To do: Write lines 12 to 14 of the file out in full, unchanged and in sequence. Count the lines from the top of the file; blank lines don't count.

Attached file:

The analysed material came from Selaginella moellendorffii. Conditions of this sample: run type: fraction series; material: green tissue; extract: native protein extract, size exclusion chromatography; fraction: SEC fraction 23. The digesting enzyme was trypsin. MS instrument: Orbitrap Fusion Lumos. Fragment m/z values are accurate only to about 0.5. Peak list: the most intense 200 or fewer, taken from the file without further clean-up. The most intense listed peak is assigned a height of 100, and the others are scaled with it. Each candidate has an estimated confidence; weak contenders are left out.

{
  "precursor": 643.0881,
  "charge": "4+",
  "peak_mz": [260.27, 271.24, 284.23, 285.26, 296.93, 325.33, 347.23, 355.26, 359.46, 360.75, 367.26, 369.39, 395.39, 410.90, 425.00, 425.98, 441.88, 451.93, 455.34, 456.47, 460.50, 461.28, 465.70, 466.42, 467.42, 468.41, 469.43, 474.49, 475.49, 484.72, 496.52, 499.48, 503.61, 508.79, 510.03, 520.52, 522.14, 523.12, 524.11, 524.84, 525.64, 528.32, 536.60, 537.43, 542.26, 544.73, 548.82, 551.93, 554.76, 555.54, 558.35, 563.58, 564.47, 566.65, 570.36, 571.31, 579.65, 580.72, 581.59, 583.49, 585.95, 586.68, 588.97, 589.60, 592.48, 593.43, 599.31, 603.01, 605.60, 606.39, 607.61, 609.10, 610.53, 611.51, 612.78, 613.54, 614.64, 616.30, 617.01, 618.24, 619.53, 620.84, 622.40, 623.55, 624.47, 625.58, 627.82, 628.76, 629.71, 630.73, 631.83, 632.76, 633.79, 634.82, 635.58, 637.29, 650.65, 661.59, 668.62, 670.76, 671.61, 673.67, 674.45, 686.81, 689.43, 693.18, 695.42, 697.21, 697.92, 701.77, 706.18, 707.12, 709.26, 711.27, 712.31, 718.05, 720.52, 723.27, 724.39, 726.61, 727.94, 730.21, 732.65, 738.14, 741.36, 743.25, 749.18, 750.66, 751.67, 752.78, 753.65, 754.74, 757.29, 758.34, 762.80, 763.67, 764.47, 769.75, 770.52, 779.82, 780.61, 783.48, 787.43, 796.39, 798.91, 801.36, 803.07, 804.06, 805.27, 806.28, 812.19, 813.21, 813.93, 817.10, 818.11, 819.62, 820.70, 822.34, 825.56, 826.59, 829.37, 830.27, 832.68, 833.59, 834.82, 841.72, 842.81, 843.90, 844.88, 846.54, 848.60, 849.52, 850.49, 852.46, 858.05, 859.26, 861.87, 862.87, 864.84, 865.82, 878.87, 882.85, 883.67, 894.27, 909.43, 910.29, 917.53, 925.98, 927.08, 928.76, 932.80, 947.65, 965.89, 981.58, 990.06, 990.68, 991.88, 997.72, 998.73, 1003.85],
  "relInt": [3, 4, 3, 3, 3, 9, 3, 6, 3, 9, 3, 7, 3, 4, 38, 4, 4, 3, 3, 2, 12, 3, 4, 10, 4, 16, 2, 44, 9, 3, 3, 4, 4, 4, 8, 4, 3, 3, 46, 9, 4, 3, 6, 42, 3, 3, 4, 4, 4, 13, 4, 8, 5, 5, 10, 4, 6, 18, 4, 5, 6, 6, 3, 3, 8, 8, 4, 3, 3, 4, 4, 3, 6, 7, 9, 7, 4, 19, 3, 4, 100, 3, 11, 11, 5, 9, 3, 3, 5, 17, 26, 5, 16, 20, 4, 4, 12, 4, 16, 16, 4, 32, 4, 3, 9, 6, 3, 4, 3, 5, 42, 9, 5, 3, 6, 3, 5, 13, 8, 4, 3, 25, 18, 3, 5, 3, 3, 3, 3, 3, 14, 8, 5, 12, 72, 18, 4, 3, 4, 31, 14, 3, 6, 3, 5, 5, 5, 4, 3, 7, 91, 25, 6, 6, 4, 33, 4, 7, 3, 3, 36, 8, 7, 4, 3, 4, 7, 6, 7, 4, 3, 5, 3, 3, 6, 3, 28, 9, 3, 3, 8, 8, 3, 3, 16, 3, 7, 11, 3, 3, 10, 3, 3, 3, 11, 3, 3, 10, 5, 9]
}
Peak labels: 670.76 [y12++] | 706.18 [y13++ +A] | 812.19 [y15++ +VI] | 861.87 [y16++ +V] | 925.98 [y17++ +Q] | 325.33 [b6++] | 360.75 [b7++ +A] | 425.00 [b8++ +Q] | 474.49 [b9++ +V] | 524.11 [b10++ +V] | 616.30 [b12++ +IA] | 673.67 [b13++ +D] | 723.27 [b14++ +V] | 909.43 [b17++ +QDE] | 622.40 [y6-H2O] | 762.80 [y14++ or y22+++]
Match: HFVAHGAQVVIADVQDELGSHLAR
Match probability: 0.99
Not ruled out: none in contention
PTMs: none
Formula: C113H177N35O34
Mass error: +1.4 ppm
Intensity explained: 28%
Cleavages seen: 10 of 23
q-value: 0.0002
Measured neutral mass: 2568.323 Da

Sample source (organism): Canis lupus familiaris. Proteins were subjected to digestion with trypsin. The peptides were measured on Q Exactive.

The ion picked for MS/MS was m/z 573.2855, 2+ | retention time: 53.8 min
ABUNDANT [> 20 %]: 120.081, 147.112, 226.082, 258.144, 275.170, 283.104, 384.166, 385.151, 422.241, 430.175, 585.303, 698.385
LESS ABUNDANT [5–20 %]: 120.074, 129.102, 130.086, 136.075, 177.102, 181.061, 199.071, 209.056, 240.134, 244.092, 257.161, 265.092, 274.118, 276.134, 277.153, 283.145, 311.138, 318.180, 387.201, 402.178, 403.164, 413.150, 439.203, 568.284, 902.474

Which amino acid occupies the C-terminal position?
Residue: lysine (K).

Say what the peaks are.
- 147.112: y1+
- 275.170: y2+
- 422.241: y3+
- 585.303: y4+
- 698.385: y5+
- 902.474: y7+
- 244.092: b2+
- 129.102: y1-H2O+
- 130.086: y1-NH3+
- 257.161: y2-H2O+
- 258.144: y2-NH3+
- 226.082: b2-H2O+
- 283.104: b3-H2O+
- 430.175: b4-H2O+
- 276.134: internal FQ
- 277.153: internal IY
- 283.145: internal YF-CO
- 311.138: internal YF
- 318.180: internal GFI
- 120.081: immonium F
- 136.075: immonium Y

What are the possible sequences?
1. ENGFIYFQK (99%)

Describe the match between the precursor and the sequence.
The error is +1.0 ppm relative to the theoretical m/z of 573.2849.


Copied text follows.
PTMs: none
Formula: C113H177N35O34
Mass error: +1.4 ppm